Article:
About 45 days after the City finalized its rules for the App-Based Worker Minimum Payment Ordinance, the new law took effect, triggering significant changes in how some of the covered app-based firms do business in Seattle.
While Mayor Bruce Harrell praised the law, members of the current City Council – which includes five new members – were not quoted in press accounts. With Councilmember Lisa Herbold’s retirement and Councilmember Andrew Lewis’s defeat, neither sponsor of the legislation (also known as “PayUp”) is now on the Council.
Three impacted companies have announced significant changes in how they will operate in Seattle. First, Shipt announced an indefinite “pause” in its operations in Seattle. Shipt will continue to operate normally in other Seattle-area cities. Next, Instacart said it would be adding new fees for customers, setting $0 as the default tip (a customer can add a tip manually), and barring orders from crossing Seattle city limits. In other words, customers in Seattle will only be able to order from stores in Seattle, and customers outside Seattle can only order from non-Seattle stores.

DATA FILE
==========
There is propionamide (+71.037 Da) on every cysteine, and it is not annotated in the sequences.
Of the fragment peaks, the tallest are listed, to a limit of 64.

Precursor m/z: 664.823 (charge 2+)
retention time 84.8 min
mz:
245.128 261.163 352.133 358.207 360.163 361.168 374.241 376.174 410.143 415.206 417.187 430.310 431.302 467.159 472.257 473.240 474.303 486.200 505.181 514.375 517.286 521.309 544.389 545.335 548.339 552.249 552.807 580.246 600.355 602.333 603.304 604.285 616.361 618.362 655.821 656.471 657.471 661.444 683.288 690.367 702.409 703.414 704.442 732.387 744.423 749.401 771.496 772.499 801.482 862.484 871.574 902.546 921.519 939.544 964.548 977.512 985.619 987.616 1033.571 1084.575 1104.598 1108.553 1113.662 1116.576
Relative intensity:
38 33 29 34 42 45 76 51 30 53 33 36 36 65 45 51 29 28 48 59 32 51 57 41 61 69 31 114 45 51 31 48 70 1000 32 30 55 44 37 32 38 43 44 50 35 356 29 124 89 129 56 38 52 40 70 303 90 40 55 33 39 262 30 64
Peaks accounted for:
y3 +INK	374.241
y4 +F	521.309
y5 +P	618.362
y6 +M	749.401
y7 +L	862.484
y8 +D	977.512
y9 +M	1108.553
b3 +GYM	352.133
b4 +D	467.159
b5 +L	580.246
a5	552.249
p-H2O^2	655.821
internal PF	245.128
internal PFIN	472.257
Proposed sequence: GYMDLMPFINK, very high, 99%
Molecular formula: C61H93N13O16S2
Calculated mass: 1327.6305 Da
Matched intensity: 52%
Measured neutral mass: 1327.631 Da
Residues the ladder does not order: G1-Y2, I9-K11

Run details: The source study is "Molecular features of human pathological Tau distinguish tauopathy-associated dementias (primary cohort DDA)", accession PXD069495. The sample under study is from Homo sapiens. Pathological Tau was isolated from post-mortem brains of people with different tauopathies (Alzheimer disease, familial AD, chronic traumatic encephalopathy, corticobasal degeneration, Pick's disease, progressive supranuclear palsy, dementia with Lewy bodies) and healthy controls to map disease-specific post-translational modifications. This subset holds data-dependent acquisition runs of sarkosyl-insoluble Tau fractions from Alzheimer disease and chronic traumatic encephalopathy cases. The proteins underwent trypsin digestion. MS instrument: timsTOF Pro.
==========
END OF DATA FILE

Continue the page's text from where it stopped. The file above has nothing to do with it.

Lastly, DoorDash announced that it would impose a new $5 per order fee and eliminate programs that rewarded the best drivers. Both Instacart and DoorDash suggested that they could be instituting additional changes.
The new law mandates a minimum pay of $26.40 per hour plus $.74 per mile driven. This is well above the Seattle minimum wage of $19.94—the highest in the nation. The covered companies are concerned that the cost of the mandated compensation will discourage some Seattleites from ordering on their platforms, driving down sales in stores and restaurants and reducing the number of orders available for the app-based drivers to deliver.